“Xanadu” by Rush

The lyrics to Xanadu are taken from the poem “Kubla Khan” by Samuel Taylor Coleridge.


According to Coleridge, the poem came to him in a dream after reading about the summer palace of the Mongol ruler Kublai Khan and then taking opium.

It’s a very trippy poem and a very trippy song.  The theme of the song is a paradise similar to Eden where  the protagonist can “taste anew the fruits of life/the last immortal man” and “dine on honeydew/and drink the milk of paradise.”

The song doesn’t talk of a community or of other people but it can be inferred that one of the utopian themes of this song is ecology: beautiful, rich, fertile nature unspoiled by the touch of mortal man.

In this paradise he will become immortal.  However, when the protagonist finds it, he is the only one there.  While the utopia doesn’t exactly become a dystopia, (Can you have a dystopia that consists of one person?) it becomes a nightmare because the protagonist “taste my bitter triumph/ as a mad immortal man/nevermore shall I return/Escape these caves of ice”

In Eden there were two people, Adam and Eve and it was paradise because they were immortal together.  In “Xanadu” by Rush the person has gone mad because he is an immortal man all alone.

This songs talks about the quest for utopia and a mythical promised land where people become immortal and the dangers of being the only one who finds it.

Utopias are meant to be a communities and you can’t have a community of one.

4 thoughts on ““Xanadu” by Rush

  1. After reading over the lyrics, I can see how the song does shift from utopian to dystopian… It seems that in the beginning, the protagonist is seeking the sacred river Alph and immortality… and then once he gets it, doesn’t want it anymore because he is all alone.

    AND I really like that you say a utopia is meant to be a community because it is supposed to be. It is human nature to need to interact with other living beings!

  2. I agree with Anjelica, fully. I see this in light of the “hero in utopia” theme we were talking about in class. Classically, the hero gets to a utopia of pleasure and rejects it. But here the hero is trapped! Poor hero.

    I take small exception to the song be called “trippy.” It is literary and imaginative and deeply layered–but, especially in light of its relation to the poem that it is based on–isn’t the message actually that it is dangerous to get lost in your own dream world because life will pass you by–here on an epic scale.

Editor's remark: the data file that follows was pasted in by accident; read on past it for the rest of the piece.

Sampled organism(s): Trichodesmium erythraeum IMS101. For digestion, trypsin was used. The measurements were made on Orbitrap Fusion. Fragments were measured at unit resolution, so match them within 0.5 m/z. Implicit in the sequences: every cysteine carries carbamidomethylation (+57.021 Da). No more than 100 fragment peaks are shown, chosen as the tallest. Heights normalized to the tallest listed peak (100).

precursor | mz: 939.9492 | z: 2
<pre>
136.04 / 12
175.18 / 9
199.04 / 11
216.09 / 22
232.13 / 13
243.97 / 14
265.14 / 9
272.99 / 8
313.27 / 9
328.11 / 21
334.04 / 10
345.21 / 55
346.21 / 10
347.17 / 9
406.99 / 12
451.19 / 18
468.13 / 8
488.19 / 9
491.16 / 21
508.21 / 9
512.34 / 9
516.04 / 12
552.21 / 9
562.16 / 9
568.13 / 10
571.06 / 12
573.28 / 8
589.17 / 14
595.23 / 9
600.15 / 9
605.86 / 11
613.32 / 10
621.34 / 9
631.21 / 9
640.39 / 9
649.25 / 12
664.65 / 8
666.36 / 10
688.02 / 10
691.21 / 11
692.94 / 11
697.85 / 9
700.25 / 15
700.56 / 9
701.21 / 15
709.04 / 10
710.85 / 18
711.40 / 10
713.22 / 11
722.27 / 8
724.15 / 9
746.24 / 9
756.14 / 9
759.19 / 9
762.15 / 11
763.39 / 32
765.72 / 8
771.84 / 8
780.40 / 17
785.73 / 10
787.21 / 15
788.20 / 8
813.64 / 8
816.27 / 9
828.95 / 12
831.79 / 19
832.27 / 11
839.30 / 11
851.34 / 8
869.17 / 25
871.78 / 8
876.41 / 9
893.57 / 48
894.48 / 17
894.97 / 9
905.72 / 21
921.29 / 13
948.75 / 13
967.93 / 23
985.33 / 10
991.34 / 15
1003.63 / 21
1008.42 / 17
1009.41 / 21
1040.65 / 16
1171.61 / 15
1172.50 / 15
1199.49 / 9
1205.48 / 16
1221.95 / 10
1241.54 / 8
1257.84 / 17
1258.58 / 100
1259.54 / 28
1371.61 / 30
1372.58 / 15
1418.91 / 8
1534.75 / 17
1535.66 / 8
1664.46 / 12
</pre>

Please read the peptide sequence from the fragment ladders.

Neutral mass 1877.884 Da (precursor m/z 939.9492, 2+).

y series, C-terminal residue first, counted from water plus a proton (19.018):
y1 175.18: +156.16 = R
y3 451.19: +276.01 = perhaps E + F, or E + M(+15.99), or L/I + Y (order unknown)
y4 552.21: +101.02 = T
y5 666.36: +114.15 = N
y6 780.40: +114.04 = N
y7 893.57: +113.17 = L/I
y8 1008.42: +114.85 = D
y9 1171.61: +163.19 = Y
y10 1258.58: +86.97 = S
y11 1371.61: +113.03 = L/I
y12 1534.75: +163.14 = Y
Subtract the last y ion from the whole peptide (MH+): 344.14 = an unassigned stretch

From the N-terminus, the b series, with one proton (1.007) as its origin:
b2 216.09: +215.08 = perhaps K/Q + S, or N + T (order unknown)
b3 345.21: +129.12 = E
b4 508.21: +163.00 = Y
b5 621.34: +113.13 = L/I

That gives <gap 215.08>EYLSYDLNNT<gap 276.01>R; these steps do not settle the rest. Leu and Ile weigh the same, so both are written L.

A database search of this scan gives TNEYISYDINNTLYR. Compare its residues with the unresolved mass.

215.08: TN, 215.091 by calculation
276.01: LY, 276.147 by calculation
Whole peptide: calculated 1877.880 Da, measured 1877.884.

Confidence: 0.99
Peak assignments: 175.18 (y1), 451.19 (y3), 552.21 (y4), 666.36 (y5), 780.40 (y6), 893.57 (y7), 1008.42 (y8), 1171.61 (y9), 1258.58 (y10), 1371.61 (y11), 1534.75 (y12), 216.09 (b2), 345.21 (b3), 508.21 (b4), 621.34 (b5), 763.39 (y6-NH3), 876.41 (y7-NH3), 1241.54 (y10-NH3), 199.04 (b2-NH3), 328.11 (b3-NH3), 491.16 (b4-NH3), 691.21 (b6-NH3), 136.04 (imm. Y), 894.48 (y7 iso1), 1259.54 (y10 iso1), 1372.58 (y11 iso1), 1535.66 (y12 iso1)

Robin, thank you for finding this video. As you probably figured out, Rush is a pretty deep old favorite band of mine. This is exactly the version on “Exit Stage Left” that I played over and over again when I was younger than any of you. For me the most utopian aspect of the song is seeing three guys working together to produce a really intricate piece of music without any back-up players.

    Well, I hate to do this, but there is another musical version of the Xanadu myth that was out in very nearly the same time period. Please, please, please, do not click on the following link: https://www.youtube.com/watch?v=oWeJ9p42ufg

    (I think I actually saw this in the theater with my family.)

  3. That shift in the lyrics from utopia to dystopia reminds me of a lot of the works of fiction we were talking about in class (the Uglies Trilogy, to name only one example). A lot of these utopian works start out with a seemingly perfect world on the surface, but after some digging through the layers we find that something is dangerously wrong. The perfect world ends up being not a neutral one, but the total opposite: a nightmare-ish dystopia.

    I liked the comparison to Eden. Even though Adam had all of the animals in the world to keep him company, he was still alone and needed the companionship of another human, Eve. What’s ironic about their utopia of two is that Eve, the much-needed helper of Adam, was the one who first sinned by eating the fruit and ultimately caused them both to be kicked out of paradise. Community is necessary for utopia, but in a weird twist it worked against them here.

  4. I agree with the others in their connection of the shift from utopia to dystopia that we so often see as the hero in utopian/dystopian literature. I also agree with your connection to the ecology aspect as the song almost brings out an eden-like effect. I also love that you say that utopias are meant to be communities! You can see in many dystopian works the protagonist separated in some way from the rest of the population/world/community and the frustration and distress it causes.

    Great choice!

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